In the preceding example, we saw that Lawrence Industries could take the cash discount on its February 27 purchase by paying $980 on March 10. If Lawrence gives up the cash discount, payment can be made on March 30. To keep its money for an extra 20 days, the firm must give up an opportunity to pay $980 for its $1,000 purchase. In other words, it will cost the firm $20 to delay payment for 20 days. Figure 15.1 shows the payment options that are open to the company. To calculate the cost of giving up the cash discount, the true purchase price must be viewed as the discounted cost of the merchandise, which is $980 for
Lawrence Industries. The annual percentage cost of giving up the cash discount can be calculated using Equation 15.1:1
CD = stated cash discount in percentage terms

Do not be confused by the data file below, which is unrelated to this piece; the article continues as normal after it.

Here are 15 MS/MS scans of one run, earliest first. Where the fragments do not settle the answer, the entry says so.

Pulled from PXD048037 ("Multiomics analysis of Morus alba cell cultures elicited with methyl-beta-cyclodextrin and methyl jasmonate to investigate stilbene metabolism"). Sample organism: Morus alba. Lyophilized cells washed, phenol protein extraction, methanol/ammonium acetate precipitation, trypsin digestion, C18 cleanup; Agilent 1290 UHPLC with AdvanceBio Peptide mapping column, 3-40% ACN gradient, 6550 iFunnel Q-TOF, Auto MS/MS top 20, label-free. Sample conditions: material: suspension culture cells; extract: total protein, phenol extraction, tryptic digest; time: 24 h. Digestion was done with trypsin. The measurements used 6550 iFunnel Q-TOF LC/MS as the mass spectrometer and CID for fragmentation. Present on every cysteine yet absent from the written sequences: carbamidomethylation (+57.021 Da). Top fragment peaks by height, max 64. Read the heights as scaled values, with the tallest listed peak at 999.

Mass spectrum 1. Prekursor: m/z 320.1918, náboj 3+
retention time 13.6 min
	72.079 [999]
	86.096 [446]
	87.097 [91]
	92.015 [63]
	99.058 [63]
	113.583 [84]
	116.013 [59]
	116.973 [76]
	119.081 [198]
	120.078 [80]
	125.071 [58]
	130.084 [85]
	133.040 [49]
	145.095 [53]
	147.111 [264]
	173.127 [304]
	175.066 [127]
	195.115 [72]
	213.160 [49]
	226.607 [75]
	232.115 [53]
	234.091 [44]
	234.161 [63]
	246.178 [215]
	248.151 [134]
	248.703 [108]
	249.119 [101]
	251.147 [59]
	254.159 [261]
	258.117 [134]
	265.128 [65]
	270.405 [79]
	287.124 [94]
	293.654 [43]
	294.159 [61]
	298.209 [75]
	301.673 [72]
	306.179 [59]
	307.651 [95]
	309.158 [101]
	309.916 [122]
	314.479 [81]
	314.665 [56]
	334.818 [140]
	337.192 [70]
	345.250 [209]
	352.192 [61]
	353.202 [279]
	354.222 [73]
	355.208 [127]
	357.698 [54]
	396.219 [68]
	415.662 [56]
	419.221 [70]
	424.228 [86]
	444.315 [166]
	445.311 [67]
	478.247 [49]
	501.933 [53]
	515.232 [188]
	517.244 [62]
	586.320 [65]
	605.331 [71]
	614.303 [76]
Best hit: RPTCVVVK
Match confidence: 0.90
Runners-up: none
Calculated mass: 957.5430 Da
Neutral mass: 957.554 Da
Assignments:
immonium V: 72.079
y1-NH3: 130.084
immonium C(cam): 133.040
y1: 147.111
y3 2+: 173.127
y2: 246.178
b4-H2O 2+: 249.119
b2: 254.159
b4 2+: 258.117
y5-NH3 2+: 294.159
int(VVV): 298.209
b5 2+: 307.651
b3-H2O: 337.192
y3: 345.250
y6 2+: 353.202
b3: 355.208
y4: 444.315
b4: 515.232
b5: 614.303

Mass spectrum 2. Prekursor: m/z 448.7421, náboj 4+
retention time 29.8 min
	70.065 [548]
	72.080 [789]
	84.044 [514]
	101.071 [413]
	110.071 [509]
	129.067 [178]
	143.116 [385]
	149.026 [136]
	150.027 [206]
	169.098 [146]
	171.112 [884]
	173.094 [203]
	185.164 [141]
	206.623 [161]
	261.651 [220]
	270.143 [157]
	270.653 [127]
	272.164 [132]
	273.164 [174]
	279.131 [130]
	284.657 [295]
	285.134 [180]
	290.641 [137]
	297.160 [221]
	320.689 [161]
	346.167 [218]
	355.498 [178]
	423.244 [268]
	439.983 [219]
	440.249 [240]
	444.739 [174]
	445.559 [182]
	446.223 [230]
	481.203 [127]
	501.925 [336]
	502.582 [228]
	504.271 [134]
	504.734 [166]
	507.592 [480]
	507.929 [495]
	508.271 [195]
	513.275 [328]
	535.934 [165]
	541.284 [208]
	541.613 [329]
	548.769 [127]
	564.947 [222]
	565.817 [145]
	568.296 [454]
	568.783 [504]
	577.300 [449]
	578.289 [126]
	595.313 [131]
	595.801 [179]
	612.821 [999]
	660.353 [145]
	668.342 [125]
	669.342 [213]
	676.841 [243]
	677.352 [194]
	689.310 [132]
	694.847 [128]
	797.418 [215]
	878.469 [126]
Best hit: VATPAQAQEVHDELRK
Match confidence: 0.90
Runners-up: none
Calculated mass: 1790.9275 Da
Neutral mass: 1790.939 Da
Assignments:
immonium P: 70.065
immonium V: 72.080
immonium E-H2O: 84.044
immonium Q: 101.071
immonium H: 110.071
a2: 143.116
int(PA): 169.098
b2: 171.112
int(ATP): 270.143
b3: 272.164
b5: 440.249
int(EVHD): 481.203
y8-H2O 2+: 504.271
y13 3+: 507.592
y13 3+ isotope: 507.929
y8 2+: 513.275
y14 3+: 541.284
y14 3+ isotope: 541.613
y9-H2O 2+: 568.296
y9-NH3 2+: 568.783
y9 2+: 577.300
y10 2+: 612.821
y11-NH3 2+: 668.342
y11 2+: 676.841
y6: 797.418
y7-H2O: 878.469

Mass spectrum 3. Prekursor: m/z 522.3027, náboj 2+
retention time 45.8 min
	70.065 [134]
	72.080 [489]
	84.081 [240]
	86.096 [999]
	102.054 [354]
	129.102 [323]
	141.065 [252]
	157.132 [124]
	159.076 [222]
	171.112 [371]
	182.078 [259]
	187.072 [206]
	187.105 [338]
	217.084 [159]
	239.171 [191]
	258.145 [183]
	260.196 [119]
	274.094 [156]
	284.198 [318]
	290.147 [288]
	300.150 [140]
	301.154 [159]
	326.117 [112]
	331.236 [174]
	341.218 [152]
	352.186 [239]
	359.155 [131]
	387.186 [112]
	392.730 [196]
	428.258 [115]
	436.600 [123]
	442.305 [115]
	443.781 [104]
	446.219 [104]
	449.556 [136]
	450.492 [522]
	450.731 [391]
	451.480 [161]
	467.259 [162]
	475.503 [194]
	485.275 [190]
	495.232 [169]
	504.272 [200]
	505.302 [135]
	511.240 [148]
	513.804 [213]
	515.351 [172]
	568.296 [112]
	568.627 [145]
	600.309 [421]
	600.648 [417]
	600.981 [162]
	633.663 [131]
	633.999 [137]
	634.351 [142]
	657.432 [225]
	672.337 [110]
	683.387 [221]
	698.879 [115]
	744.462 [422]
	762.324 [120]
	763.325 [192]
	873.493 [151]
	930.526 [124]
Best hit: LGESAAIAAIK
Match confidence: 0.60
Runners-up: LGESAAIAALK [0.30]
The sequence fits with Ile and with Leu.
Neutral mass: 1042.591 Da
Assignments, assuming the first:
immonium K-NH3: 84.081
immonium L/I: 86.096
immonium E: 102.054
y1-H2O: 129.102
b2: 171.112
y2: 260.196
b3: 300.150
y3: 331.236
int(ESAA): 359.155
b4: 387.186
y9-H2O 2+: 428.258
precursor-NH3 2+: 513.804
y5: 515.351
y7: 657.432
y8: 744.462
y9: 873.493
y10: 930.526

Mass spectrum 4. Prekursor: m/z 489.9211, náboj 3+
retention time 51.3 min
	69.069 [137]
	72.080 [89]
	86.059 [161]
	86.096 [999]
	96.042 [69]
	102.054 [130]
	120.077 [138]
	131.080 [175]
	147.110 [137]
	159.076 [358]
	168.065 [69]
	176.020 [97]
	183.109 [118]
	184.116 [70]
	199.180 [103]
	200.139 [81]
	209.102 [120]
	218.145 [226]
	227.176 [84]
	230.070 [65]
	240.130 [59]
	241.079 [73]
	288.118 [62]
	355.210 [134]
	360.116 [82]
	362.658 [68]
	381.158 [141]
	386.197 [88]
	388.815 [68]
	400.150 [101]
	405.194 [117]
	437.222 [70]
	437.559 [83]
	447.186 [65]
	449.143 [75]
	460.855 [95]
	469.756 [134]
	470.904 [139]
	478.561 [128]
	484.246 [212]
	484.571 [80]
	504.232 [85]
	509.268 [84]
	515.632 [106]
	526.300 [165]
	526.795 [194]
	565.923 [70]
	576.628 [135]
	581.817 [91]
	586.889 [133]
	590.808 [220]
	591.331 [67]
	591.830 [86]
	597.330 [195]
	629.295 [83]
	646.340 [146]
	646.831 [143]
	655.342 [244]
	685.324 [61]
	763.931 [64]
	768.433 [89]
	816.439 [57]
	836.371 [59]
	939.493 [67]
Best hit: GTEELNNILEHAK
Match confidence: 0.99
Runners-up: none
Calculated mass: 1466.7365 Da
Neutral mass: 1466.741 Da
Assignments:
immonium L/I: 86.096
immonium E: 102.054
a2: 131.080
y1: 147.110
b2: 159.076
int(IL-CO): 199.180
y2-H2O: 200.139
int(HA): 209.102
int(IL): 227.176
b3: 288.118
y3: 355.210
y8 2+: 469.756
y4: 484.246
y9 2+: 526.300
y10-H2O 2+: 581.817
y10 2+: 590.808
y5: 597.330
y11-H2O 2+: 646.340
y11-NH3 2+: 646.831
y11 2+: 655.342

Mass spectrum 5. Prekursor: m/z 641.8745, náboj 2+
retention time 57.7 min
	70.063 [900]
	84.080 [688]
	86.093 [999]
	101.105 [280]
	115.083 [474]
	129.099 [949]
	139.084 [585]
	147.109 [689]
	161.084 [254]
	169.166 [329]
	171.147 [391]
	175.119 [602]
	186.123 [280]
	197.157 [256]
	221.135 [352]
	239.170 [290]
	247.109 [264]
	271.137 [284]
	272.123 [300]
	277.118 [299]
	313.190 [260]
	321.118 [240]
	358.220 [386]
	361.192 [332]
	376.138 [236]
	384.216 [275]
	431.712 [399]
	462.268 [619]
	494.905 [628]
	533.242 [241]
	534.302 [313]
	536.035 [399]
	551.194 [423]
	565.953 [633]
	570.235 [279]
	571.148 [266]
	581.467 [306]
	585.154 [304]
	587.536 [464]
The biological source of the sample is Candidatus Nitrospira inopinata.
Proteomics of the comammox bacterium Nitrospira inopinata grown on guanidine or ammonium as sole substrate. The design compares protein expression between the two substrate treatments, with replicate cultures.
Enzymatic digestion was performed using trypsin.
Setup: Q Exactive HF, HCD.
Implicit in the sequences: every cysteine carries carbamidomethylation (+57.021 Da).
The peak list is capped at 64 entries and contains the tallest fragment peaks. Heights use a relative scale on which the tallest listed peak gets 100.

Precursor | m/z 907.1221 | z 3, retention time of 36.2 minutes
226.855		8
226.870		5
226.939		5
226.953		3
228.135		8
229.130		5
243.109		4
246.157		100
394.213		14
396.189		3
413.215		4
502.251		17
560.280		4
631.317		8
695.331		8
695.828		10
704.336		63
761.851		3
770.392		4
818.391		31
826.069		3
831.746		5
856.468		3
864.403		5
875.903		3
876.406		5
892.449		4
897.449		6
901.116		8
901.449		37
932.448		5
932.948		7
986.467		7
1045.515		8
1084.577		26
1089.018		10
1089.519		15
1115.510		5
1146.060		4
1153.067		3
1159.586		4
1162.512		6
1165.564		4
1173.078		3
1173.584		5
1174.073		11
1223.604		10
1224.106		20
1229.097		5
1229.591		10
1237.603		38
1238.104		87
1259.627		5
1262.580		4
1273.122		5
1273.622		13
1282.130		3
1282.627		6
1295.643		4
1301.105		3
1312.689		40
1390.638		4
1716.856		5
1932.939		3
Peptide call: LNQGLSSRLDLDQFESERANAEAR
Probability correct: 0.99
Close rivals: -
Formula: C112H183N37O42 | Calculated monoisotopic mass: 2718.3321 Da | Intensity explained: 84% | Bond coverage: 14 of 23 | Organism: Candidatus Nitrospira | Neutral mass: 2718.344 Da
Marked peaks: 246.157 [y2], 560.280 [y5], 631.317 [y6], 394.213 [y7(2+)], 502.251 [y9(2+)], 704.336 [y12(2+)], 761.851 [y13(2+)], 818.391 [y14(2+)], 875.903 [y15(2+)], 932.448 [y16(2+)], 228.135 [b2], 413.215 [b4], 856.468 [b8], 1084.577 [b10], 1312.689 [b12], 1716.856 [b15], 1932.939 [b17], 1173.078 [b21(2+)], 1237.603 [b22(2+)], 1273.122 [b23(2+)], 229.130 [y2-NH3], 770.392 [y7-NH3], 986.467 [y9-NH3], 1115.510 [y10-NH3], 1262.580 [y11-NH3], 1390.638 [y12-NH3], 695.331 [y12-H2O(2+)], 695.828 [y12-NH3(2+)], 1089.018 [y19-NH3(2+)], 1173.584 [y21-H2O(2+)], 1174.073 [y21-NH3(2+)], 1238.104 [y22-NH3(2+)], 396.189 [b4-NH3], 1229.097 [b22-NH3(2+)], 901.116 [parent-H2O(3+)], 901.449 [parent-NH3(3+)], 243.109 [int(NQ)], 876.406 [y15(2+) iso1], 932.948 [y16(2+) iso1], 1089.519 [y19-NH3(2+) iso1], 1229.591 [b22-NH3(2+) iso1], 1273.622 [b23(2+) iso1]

N = number of days that payment can be delayed by giving up the cash discount
Substituting the values for CD (2%) and N (20 days) into Equation 15.1 results in an annualized cost of giving up the cash discount of 36.73% [(2% ÷ 98%) x (360 ÷ 20)]. A 360 day year is assumed.2 A simple way toapproximate the cost of giving up a cash discount is to use the stated cash discount percentage, CD, in place of the first term of Equation 15.1:
The smaller the cash discount, the closer the approximation to the actual cost of giving it up. Using this approximation, the cost of giving up the cash discount for Lawrence Industries is 36% [2% x (360 ÷ 20)].